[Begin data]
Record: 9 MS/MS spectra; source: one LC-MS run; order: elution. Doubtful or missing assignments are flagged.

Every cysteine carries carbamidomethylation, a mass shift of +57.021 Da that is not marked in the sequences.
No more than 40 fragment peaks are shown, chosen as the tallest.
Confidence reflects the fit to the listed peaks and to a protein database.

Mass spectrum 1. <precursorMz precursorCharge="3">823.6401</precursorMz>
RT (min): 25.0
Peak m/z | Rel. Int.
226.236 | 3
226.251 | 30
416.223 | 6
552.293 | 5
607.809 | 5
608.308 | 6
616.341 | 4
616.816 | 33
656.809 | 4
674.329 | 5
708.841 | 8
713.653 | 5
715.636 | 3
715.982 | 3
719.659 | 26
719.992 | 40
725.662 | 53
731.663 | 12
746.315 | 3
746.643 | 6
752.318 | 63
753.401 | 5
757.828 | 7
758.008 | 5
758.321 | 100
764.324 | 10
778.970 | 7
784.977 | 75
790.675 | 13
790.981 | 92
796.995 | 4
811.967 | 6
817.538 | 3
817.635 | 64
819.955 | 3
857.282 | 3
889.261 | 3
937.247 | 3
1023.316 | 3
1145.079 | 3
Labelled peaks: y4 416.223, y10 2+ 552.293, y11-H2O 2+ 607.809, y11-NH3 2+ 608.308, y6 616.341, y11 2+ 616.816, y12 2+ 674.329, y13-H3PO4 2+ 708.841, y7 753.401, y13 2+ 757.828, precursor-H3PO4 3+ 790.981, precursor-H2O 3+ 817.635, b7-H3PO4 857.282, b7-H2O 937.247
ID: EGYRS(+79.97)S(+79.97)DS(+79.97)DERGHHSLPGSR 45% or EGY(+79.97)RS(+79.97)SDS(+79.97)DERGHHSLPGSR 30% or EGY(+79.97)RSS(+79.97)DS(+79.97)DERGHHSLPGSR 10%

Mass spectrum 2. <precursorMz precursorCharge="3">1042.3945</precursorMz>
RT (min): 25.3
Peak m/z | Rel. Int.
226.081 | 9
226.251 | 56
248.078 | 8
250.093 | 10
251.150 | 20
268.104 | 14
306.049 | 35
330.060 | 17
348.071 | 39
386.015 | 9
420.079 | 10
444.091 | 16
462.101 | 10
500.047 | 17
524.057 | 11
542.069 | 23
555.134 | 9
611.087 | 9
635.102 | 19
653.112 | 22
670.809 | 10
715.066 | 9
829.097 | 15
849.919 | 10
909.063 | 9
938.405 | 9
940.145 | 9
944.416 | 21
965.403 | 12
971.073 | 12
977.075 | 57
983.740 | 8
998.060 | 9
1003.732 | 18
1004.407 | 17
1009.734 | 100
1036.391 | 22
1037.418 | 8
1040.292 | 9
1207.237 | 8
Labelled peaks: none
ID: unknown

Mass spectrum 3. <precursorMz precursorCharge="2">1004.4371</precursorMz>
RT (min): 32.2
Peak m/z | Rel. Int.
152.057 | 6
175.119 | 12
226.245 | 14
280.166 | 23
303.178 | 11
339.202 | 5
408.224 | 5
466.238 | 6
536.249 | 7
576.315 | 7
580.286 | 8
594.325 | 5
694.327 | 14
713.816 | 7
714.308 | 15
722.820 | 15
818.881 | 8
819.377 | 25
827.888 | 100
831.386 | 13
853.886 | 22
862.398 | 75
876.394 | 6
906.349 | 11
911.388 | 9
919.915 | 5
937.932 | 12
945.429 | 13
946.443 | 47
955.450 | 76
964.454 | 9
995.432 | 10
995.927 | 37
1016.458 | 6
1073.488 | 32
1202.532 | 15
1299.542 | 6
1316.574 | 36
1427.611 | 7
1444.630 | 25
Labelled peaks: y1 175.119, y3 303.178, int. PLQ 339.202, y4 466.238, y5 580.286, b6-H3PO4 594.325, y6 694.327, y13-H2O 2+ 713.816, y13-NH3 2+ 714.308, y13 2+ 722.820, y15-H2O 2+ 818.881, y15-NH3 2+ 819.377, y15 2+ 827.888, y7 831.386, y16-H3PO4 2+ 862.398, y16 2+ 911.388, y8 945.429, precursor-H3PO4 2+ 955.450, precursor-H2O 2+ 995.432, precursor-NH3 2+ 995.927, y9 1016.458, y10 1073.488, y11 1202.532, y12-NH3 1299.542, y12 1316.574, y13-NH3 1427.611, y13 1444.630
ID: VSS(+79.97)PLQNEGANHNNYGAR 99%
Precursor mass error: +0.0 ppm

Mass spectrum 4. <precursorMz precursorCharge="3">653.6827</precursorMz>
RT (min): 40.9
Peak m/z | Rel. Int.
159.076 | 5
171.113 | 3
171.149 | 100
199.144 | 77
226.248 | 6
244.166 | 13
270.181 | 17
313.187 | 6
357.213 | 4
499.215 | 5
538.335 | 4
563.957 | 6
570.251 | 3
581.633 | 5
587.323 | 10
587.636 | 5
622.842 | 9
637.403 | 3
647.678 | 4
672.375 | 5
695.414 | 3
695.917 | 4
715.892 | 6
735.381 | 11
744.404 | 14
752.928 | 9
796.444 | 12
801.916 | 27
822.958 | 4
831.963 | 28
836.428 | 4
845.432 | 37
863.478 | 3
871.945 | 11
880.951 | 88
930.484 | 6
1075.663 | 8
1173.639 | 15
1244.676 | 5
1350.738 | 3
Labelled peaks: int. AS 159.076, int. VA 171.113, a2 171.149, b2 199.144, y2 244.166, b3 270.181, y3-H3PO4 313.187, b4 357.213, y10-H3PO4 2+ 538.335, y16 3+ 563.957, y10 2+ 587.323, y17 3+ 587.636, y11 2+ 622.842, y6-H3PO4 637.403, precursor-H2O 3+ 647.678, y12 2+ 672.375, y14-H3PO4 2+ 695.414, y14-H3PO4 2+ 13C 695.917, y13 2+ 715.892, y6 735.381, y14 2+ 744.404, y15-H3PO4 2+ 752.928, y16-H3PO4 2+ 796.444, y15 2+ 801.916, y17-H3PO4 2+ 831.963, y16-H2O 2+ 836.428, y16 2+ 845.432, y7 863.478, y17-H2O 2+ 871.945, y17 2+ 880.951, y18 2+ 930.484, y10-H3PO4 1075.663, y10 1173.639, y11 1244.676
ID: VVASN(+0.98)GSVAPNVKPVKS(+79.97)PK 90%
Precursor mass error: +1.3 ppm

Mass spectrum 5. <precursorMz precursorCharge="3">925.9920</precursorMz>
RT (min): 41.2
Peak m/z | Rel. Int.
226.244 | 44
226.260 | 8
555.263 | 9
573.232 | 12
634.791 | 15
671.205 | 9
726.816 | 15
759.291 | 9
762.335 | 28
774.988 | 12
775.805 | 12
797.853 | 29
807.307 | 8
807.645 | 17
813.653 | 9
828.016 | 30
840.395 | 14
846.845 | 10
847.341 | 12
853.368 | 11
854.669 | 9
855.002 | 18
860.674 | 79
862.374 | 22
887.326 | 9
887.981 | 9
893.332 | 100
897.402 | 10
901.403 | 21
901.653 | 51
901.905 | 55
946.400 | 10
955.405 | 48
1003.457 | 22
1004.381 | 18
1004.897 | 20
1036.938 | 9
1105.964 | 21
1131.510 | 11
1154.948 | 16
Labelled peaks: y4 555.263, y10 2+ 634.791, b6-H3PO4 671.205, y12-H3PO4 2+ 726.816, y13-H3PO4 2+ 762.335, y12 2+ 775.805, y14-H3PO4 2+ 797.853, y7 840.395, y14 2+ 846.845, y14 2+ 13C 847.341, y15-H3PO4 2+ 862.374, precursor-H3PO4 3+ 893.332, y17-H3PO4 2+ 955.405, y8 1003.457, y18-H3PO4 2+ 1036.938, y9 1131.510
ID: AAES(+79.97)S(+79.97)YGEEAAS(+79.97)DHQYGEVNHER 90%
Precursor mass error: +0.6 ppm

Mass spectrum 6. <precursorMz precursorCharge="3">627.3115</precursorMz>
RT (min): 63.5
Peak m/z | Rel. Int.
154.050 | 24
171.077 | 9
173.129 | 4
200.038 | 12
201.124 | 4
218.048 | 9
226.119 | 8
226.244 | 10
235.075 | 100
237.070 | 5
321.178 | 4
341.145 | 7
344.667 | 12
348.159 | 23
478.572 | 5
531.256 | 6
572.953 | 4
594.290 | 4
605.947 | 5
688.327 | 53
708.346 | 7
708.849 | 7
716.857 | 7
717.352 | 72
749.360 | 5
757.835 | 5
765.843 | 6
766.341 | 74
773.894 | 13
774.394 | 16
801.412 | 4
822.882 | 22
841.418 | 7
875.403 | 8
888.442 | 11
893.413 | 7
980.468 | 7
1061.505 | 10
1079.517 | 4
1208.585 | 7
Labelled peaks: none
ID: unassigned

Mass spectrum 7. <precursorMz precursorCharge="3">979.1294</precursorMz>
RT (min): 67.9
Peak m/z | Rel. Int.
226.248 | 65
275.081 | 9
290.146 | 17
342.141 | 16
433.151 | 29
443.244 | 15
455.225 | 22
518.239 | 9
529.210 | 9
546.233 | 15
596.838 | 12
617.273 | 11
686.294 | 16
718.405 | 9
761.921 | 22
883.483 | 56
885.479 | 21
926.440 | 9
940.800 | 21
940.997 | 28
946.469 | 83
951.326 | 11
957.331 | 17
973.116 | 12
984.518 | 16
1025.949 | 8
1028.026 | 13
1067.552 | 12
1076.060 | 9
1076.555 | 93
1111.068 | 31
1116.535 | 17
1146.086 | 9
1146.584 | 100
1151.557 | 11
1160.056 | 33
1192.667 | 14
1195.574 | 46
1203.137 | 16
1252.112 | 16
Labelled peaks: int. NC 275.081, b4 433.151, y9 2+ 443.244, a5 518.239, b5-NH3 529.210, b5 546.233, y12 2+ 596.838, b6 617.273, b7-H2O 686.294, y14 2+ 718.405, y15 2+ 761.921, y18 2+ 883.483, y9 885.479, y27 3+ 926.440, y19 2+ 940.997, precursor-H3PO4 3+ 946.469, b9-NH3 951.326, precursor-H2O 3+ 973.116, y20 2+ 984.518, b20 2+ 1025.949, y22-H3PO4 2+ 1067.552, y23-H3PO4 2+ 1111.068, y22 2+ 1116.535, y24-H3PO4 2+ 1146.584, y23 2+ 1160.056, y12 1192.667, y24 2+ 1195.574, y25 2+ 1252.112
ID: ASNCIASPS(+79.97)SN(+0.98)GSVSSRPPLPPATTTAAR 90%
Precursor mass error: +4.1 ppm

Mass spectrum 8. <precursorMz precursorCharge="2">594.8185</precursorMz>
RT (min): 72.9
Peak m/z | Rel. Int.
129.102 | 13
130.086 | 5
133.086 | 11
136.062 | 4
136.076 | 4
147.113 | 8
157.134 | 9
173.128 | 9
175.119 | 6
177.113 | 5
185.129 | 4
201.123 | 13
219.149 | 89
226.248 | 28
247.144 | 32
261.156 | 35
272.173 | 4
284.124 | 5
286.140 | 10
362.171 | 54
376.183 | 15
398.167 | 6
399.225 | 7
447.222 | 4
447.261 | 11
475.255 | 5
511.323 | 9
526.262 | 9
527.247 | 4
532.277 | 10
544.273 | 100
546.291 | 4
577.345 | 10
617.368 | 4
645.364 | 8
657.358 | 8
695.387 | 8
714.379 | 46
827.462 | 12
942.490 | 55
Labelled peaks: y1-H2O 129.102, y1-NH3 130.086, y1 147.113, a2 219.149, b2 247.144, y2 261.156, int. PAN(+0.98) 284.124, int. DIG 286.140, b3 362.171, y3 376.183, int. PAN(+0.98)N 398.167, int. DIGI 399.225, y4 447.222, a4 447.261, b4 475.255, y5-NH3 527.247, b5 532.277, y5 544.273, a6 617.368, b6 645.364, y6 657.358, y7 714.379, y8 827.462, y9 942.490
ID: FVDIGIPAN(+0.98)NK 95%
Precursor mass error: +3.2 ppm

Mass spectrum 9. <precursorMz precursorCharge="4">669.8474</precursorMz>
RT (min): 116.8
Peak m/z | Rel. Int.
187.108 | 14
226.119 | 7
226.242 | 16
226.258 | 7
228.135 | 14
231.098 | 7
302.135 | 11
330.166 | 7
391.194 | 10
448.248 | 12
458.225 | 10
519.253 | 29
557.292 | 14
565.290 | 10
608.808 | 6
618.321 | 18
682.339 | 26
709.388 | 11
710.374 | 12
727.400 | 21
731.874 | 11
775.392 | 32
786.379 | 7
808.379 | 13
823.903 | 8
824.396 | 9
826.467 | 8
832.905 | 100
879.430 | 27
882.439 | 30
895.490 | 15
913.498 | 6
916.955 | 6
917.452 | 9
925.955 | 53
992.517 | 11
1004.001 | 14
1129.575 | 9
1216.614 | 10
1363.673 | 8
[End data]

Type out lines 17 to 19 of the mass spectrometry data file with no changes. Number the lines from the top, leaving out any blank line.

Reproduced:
674.329 | 5
708.841 | 8
713.653 | 5